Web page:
04/01/2013 02:42 pm ET Updated Jun 01, 2013

Crowdfunding Is More Than a New Source of Capital

Crowds have already demonstrated their value as a source of capital for start-ups. Support via donations or pre-purchasing on sites like Kickstarter has set high expectations for equity-based crowd funding in the United States.

Discussions often focus on how crowds can and will compare to traditional institutions like venture funds or angels. One can argue simultaneously for the madness and wisdom of crowds, so it's not yet clear how crowds will compare at picking the best startups. However, there are some areas in which crowds might outperform existing institutions. And for these contributions, crowds deserve serious consideration for startups and their stakeholders.

De-risking Product Market Fit
So much of start-up risk is trying to understand and prioritize needs for a particular group of people. What is their plan? How will they value a particular solution? And then how can I quickly get feedback to make the next iteration even better? And that's just the product or service offering. Creating communications materials, from the logo to the website, benefits from similar feedback.

In start-up ecosystems, early communities are often not explicitly rewarded. But take a look at communities like Giffgaff or Quirky and one can see the de-risking process at work, as these firms solicit and test ideas with their communities, which are explicitly rewarded for contributions. What might happen if more start-ups created option or equity pools for their early communities of contributors? And how can start-ups begin recruiting long before beta, when they simply have a problem and perhaps some hypothesis about solutions?

Building Out Your Expertise
Many successful start-ups have cultivated formal and informal advisory groups. The main challenge is time -- the same folks who are well known also have limited time to help out. The good news is that it is becoming easier to identify those who have skills and might be less well known.

We often think about customers' demographics or psychographics, but we don't often ask about their skills -- or just as importantly -- their affiliations with expert networks or communities. What is the value in getting feedback about a data science or design problem, or what about messaging or branding? Chances are, your early crowd of supporters will have some of the skills that small founding teams don't have, or at a minimum they will have a way to access those skills.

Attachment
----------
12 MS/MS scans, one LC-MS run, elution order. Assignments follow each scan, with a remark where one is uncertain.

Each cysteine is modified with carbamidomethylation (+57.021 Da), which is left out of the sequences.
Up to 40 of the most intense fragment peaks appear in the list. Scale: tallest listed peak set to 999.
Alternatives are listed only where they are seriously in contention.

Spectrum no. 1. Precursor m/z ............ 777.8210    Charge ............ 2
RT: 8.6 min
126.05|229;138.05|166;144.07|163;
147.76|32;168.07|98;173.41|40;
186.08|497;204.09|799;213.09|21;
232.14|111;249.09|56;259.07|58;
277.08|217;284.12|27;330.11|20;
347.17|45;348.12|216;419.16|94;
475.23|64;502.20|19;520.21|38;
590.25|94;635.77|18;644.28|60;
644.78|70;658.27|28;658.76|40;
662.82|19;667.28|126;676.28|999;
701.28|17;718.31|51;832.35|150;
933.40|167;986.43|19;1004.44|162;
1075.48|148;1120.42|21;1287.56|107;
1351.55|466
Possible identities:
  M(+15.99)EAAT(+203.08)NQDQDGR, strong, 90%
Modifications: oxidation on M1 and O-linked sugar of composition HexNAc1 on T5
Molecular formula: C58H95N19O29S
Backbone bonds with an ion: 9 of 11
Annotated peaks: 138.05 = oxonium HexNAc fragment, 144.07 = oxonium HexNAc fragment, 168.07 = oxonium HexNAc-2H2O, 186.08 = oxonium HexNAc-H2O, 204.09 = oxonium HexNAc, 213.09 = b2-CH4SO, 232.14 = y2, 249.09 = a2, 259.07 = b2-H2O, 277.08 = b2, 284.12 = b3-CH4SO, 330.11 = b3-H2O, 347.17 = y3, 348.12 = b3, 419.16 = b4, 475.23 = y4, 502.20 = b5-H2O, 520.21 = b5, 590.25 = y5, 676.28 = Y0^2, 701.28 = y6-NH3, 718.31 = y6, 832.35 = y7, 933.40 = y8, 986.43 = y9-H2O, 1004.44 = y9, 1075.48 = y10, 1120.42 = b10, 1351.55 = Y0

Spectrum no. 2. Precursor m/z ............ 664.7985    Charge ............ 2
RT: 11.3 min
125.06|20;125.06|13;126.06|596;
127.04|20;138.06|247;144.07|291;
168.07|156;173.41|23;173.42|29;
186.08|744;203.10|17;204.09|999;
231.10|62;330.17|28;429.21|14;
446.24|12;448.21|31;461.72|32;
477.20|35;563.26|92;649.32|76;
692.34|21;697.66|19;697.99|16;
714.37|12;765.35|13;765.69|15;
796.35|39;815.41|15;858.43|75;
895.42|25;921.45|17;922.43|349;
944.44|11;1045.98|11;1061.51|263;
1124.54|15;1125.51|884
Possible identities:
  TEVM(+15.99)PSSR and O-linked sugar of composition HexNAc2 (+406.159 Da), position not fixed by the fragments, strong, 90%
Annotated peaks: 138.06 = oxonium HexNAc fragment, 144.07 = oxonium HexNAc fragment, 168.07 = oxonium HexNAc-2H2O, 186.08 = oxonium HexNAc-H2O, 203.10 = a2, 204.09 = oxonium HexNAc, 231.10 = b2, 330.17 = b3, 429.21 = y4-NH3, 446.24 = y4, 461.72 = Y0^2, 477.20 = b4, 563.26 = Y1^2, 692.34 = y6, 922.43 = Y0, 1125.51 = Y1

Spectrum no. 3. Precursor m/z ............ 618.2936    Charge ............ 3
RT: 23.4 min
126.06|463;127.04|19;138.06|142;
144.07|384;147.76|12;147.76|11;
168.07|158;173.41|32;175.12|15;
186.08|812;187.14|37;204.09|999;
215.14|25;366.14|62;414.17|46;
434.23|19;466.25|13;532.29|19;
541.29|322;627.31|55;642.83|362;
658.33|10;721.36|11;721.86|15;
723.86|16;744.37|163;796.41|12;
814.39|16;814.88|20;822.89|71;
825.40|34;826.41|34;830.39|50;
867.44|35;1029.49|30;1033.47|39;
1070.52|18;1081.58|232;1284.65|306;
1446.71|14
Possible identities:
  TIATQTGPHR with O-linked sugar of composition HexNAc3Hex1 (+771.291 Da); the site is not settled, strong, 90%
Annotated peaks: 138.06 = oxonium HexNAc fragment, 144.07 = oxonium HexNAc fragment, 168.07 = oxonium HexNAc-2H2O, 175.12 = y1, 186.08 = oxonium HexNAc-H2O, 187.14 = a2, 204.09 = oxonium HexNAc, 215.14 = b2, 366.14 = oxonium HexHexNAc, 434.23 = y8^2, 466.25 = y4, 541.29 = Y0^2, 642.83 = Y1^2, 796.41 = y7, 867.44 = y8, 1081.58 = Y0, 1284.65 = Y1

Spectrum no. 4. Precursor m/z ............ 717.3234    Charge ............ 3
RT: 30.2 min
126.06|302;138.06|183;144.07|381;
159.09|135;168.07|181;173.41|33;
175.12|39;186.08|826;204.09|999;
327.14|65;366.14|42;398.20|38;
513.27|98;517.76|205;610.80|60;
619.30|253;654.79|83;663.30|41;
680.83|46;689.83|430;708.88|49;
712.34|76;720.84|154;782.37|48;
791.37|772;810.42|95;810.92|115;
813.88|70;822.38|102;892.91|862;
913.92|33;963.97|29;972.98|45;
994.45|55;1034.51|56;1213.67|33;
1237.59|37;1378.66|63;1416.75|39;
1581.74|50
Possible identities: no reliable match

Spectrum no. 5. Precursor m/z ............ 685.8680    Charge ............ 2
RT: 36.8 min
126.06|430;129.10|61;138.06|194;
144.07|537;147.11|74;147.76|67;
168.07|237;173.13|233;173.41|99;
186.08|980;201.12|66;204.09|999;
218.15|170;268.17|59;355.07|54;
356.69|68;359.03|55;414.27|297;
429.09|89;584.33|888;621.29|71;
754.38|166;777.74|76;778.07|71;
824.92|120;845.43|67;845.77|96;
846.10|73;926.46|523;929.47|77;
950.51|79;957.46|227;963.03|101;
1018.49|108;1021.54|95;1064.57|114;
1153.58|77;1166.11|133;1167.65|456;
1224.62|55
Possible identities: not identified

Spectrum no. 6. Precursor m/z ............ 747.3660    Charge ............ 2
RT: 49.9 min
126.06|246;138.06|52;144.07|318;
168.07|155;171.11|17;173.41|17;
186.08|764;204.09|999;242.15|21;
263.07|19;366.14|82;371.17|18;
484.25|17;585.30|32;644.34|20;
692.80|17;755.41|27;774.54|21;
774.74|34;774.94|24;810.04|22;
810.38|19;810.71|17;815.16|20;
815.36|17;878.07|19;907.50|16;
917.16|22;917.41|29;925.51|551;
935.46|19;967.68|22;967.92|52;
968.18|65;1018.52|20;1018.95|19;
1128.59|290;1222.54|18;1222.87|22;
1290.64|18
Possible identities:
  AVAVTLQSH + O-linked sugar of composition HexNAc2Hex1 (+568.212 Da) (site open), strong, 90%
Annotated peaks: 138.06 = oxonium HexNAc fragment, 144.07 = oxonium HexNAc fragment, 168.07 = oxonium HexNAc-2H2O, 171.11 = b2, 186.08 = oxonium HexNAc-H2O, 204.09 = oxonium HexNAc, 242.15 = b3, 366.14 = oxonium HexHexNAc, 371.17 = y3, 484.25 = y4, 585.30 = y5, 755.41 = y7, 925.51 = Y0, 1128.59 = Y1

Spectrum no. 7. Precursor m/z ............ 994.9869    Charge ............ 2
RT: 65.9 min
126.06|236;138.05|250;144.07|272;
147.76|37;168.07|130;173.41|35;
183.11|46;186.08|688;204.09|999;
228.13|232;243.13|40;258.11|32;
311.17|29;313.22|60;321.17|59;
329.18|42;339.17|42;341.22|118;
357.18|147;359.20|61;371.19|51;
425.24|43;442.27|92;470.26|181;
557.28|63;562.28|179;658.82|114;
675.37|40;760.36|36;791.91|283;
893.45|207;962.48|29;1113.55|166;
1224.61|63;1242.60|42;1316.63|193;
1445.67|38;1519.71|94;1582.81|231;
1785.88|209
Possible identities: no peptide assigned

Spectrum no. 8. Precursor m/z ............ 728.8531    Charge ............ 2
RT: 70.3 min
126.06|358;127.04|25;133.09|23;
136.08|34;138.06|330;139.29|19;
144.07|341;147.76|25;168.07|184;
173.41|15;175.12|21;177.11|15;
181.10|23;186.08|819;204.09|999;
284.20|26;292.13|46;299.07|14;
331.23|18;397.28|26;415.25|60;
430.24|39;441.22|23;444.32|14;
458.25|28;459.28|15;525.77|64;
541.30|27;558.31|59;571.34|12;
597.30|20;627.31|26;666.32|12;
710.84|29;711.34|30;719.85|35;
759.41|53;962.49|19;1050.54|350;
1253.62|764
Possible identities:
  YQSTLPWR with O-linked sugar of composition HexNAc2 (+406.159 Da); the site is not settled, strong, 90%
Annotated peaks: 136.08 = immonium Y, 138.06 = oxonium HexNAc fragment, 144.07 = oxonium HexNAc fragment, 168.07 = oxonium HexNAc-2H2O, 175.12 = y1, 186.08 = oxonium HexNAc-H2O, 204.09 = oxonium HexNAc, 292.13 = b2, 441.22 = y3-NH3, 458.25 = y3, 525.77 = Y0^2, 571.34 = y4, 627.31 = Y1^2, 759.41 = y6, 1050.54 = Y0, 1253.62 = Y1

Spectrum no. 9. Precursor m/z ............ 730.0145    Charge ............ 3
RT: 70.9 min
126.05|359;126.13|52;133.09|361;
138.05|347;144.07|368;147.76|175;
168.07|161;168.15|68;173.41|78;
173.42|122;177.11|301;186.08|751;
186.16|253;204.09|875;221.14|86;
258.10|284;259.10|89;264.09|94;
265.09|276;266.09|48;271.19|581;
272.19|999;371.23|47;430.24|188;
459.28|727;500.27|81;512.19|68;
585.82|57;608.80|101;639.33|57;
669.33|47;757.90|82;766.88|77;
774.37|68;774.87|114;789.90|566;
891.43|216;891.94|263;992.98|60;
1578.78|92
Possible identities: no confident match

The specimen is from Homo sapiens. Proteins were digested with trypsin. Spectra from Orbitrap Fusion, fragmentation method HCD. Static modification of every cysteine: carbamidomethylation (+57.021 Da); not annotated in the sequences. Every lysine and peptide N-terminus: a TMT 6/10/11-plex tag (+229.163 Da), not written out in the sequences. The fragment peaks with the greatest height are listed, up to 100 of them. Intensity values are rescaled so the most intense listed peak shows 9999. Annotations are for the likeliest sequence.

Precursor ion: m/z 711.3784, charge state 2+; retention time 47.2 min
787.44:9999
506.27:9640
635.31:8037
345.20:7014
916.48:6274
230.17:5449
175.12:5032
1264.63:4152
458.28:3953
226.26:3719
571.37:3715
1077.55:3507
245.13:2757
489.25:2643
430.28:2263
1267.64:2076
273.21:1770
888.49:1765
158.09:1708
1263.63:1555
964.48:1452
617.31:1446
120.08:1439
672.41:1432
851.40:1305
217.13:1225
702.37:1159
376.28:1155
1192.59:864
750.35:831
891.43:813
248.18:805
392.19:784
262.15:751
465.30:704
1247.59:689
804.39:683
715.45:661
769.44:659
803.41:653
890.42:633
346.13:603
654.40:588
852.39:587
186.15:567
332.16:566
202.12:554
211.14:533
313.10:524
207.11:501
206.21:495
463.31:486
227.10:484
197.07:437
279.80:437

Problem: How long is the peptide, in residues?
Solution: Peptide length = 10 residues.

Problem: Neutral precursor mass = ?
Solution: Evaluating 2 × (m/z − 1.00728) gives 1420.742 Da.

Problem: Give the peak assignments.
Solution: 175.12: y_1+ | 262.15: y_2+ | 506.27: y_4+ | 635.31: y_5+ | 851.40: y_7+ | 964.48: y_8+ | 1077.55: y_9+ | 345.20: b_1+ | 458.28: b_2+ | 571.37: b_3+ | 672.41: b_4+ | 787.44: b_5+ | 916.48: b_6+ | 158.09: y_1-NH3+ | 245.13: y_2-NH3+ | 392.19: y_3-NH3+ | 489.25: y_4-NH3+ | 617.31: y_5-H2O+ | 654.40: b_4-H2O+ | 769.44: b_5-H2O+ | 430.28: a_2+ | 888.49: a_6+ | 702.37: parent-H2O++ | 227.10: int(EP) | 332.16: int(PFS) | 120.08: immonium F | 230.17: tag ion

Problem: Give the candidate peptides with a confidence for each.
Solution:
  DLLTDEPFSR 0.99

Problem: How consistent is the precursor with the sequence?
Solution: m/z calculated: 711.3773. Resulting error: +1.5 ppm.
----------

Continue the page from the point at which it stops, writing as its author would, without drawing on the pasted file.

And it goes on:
Powering Early Customer Acquisition
As you move from testing to growth, a critical part of growth depends on marketing. Whether you are creating your B2B content marketing campaign or trying to get press for your new consumer product, your community can play a critical role in helping with everything from refining content to pitching to the other communities they belong to.

How much can you reduce content marketing risk if your community can help come up with ideas to test? Or how might your crowd expand your network to reach early reference accounts or influential customers?

Understanding the Costs of Crowd Benefits
When it comes to contributions, you should expect to find power laws at work. That is, a small group will drive a great deal of the value. For this small group, you should expect more help to refine product-market fit, more access to their unique expertise and more help with early customer acquisition. Like advisors, don't they deserve compensation? Or might you get even better contributions if you made it explicit, upfront that this type of compensation was possible?

Also, involving a larger group of stakeholders introduces new demands on founding teams. Founders will need to plan processes to share progress and respond to feedback like they do for shareholder meetings and investor updates. Fortunately we can look to effective community management techniques from firms like Threadless or Giffgaff, who have efficiently engaged and worked with their communities.

Like investors, crowds can contribute much more than capital. And like investors, some crowd participants will be more valuable than others. How will you recruit your crowdfunders?